Publication Explained: Protein Stores Regulate When Reproductive Displays Begin in the Male Caribbean Fruit Fly

 

Do male insects change their courtship behavior if they're hungry? Find out!

Publication Explained: Protein Stores Regulate When Reproductive Displays Begin in the Male Caribbean Fruit Fly

          Every animal, including humans, changes its behavior based on whether it’s hungry. But hunger can be a complicated state. You could be hungry because you haven’t eaten today, or you could be hungry because you’re craving a specific nutrient, like protein. You could also be hungry because you don’t have enough nutrients stored away for emergencies. All these different aspects of hunger combine to form an animal’s “nutritional status”. An animal’s nutritional status can change important parts of its behavior, like when it mates or how many offspring it can produce. Stored nutrition is one part of nutritional status that is easy to study because we can measure how fat an animal is. In addition to storing fat, insects can store protein they’ve eaten in their blood as a different protein, called a “hexamerin” which female insects use to make eggs. But what about males? Making sperm takes less protein than making eggs, so do males need hexamerin protein stores? Well, not all male reproduction is as cheap as just making sperm. Some insect males have elaborate courtship behavior they use to entice females to mate with them. For example, male Caribbean fruit flies sing, dance, and release pheromones to attract females. Could low hexamerin protein stores make male Caribbean fruit flies court females less?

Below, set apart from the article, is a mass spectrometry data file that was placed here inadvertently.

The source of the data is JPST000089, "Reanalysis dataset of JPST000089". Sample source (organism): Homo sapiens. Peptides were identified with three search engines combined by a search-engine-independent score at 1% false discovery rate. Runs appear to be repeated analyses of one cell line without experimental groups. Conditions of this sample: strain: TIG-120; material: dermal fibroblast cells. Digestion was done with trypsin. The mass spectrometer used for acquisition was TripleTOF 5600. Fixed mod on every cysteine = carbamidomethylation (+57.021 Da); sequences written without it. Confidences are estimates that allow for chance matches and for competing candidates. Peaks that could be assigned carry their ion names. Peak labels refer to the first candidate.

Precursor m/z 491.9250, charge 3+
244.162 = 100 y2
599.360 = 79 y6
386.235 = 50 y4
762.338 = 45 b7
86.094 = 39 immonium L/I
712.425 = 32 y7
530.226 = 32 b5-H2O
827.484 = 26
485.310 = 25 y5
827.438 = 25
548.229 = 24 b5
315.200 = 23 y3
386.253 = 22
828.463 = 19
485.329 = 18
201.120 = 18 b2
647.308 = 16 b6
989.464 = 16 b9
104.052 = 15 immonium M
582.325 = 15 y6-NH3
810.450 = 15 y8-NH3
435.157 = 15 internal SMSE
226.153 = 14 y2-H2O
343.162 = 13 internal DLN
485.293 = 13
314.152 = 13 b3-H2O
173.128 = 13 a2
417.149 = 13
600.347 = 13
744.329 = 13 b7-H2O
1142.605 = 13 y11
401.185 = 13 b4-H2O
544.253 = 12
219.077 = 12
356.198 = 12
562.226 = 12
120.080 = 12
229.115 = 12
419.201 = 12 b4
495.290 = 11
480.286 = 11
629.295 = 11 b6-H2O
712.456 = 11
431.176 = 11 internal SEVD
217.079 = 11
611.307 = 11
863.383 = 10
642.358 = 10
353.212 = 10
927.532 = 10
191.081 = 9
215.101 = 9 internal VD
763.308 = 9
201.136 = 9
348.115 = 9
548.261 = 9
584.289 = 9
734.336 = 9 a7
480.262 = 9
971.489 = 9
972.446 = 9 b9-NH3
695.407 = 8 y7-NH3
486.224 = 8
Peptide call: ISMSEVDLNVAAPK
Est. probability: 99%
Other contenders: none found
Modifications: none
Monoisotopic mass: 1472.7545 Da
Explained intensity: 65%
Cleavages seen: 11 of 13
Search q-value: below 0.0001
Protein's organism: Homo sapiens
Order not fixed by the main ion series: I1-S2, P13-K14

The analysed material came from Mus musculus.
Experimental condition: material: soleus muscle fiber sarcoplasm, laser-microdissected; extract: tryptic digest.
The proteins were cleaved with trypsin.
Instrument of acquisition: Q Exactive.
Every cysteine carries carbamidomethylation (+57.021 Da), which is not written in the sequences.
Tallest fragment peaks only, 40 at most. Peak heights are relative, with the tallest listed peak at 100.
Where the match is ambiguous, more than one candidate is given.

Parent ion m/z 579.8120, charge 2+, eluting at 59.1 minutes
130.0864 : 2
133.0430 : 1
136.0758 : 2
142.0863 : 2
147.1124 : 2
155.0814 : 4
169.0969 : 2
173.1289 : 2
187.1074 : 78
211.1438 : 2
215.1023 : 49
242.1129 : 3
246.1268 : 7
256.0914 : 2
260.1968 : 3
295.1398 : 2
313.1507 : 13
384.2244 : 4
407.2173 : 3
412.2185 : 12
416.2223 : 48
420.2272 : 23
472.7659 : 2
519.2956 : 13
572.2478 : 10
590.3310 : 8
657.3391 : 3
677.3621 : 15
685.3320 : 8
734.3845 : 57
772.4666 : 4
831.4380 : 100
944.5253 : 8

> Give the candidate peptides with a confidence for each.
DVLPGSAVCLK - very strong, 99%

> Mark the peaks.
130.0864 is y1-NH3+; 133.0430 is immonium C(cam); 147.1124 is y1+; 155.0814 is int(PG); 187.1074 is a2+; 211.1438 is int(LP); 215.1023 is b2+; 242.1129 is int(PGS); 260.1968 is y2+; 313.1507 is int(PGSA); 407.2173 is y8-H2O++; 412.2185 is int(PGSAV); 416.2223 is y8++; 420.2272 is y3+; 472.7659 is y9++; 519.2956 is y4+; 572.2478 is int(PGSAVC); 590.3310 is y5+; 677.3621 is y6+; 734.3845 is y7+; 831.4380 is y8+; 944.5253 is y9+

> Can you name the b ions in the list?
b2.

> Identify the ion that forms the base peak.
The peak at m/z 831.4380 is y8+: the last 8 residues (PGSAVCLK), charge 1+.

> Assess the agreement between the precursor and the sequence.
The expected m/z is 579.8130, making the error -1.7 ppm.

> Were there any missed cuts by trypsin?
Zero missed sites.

Before we could see whether protein stores change male courtship behavior, we had to make sure that males were storing protein, and that protein feeding had any effect on courtship. We took males that had just emerged from their pupae (the fly version of a cocoon) and gave them either food with protein or without protein. We put these males in cages next to females to see if they would try to court, then we ground males up to see if they were storing protein. We used a method called qRT-PCR (qualitative reverse transcription polymerase chain reaction) that measures how many transcripts, the biological instructions for making proteins, are there. We used qRT-PCR that targeted the hexamerin transcripts to tell us if the flies were trying to store protein. We also measured how much protein our males had stored using Western Blotting (a method that measures the amount of a specific protein, hexamerin in our case). So we tested whether protein-fed flies had more courtship and stored more protein, but still needed to test whether males with less stored protein would court less. We used a method called RNAi (Ribonucleic acid interference) that keeps animals from creating specific transcripts, and therefore proteins, to block males from creating hexamerin stored protein.

         With our experiments we found that when Caribbean fruit fly males don’t eat protein, they don’t store protein, and don’t try to court females as often. When we stopped flies from storing protein, they also tried to court females less often. We think this suggests that flies are sensing their protein stores and using their nutritional status to decide if they want to court. This is not only interesting but could also help us make males court more often. Why would we ever want hyper-sexual male insects? Well, some pests like mosquitoes and some fruit flies are controlled by releasing a bunch of males that we’ve sterilized with irradiation or infection. If a wild female only mates with these sterile guys, she can’t make offspring, so no more pests. This is good for our environment because the pests have been controlled without spraying potentially toxic insecticides. We hope our work can one day be used to make sterile male insects store more protein, and try even harder to court females, thus making them better for our pest control purposes.

You can find the full publication at https://www.frontiersin.org/articles/10.3389/fphys.2020.00991/full

 

Created in 2019 by Clancy Short